This was not the first time that Marvin found himself playing a badman in a Randolph Scott film.  In HANGMAN'S KNOT (Columbia, 1952), he portrays a violent character very much related to his character in SEVEN MEN FROM NOW, but without the leavening humor he brings to the latter role.  In between the two Scott Westerns Marvin would appear in THE WILD ONE (Columbia, 1953) and BAD DAY AT BLACK ROCK (MGM, 1955) in which he would receive good notices for his bad guy characterizations. 


Randolph Scott first appeared on the screen in 1929.  His first starring roles were in well-crafted, low-budget Westerns, many of which were based on Zane Grey stories. But over the years he appeared in a variety of films, including a number of Westerns.    

WESTERN UNION (Fox, 1941), also based on a Zane Grey story, was a landmark Western in which he received favorable critical reviews for his portrayal of a "good-badman."  Beginning with ABILENE TOWN (UA) and BADMAN'S TERRITORY (RKO) in 1946, he would for the rest of his career, with only a couple of exceptions, appear only in Westerns.  And along the way there would be some outstanding ones, such as CORONER CREEK (Columbia, 1948),  THE WALKING HILLS (Columbia, 1949), and MAN IN THE SADDLE (Columbia, 1951).  Harry Joe Brown was the producer on all three of those as well as the other Westerns that Scott starred in during the years prior to SEVEN MEN FROM NOW.

By 1956, when SEVEN MEN FROM NOW was released, Scott was 58-years-old, but he didn't look it.  Tall and lean and weathered, he looked even more like an authentic westerner than he did earlier in his career.  And he sounded like one, too.  John Wayne could have played the role, but it is hard to see how he could have done it any better than Scott.  Furthermore, if Wayne had been the star, Marvin's role might have been reduced and that would have been a detrimental development.

Lee Marvin and Don Barry, two unwanted traveling companions


Gail Russell, in her early thirties, was still beautiful in 1956; however, time had not been good to her.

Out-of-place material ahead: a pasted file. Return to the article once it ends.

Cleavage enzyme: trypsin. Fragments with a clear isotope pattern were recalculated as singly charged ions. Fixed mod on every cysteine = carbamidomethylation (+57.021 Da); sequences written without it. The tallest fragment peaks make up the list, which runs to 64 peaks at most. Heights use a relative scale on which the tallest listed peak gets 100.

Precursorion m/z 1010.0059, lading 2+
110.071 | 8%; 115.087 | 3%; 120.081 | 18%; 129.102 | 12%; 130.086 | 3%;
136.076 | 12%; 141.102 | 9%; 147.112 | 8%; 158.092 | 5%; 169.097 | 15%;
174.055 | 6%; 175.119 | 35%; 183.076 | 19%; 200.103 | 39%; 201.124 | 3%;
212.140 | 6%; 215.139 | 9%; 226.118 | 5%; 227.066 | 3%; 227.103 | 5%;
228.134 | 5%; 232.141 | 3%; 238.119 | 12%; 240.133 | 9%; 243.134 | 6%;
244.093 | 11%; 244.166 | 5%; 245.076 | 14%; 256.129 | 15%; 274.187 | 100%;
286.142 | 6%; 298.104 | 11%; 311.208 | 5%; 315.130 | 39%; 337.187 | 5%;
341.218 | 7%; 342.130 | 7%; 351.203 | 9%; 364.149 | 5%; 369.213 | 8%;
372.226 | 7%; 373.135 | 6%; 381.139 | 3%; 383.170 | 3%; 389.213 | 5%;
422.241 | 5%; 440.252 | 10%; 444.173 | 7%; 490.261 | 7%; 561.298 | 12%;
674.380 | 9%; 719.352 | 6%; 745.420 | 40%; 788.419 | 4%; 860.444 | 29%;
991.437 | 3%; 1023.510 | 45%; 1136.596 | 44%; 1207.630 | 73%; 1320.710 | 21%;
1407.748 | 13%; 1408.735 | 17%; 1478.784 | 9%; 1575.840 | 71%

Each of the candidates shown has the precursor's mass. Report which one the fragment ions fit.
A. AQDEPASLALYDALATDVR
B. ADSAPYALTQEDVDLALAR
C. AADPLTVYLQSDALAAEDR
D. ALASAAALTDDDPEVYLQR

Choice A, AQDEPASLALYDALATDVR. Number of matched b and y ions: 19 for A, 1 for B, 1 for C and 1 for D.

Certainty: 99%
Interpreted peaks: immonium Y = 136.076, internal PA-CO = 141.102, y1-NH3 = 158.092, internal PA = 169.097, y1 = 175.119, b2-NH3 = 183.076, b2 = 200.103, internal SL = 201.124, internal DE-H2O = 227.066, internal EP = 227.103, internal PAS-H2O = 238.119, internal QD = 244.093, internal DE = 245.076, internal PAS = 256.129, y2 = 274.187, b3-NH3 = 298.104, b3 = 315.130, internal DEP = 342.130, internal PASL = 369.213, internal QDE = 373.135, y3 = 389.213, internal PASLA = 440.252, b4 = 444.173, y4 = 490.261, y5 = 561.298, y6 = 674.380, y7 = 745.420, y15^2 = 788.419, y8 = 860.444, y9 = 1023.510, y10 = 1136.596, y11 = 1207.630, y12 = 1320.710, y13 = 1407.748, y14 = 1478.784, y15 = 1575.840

Born in 1924, her first screen role came in 1943.  A few years later John Wayne chose her to co-star with him in ANGEL AND THE BADMAN (Republic, 1947) and WAKE OF THE RED WITCH (Republic, 1948).  But Russell was a troubled soul who suffered from a severe case of shyness, insecurity, and stage fright which she attempted to combat by resorting to alcohol.  As a result she became addicted.


Gail Russell and Randolph Scott
 

She had been off the screen for five years when Wayne attempted to resurrect the career of his friend by choosing her to play opposite him in SEVEN MEN FROM NOW.  Wayne had a conflict and consequently Russell found herself co-starring with Scott.  She would appear in only three more films, the last in 1961.  She died that year as a result of malnutrition and liver damage brought on by her addiction to alcohol.  She was 36-years-old.

Don Barry first gained prominence by starring in the popular Republic western serial, ADVENTURES OF RED RYDER (1940).  From 1940 to 1945, he starred in a B-Western series for the same studio, always billed as Don "Red" Barry, a nickname that he hated.  After his Republic series ended he starred in low-budget films, mostly Westerns, and became an extremely busy character actor in movies and on television.  His role in SEVEN MEN FROM NOW ranks among his best.

Don "Red" Barry as Red Ryder riding double with Tommy Cook as Little Beaver



SEVEN MEN FROM NOW was filmed on location in the Alabama Hills near Lone Pine, California.  The hills were part of the Sierra Nevada range and Mt. Whitney can often be viewed in the distance in films shot there.  Boetticher would later return there to film other movies in his favorite location.


REVIEWS:

"Solid Western....Marvin is terrific." -- Leonard Maltin

"...it's a thrill to watch a filmmaking team that knows exactly what they wanted, and for them, practice made perfect." -- Elvis Mitchell in The New York Times

"Marvin [is] a magnetic, not-so-bad complement to Scott's not-so-good hero." -- Michael Atkinson in The Village Voice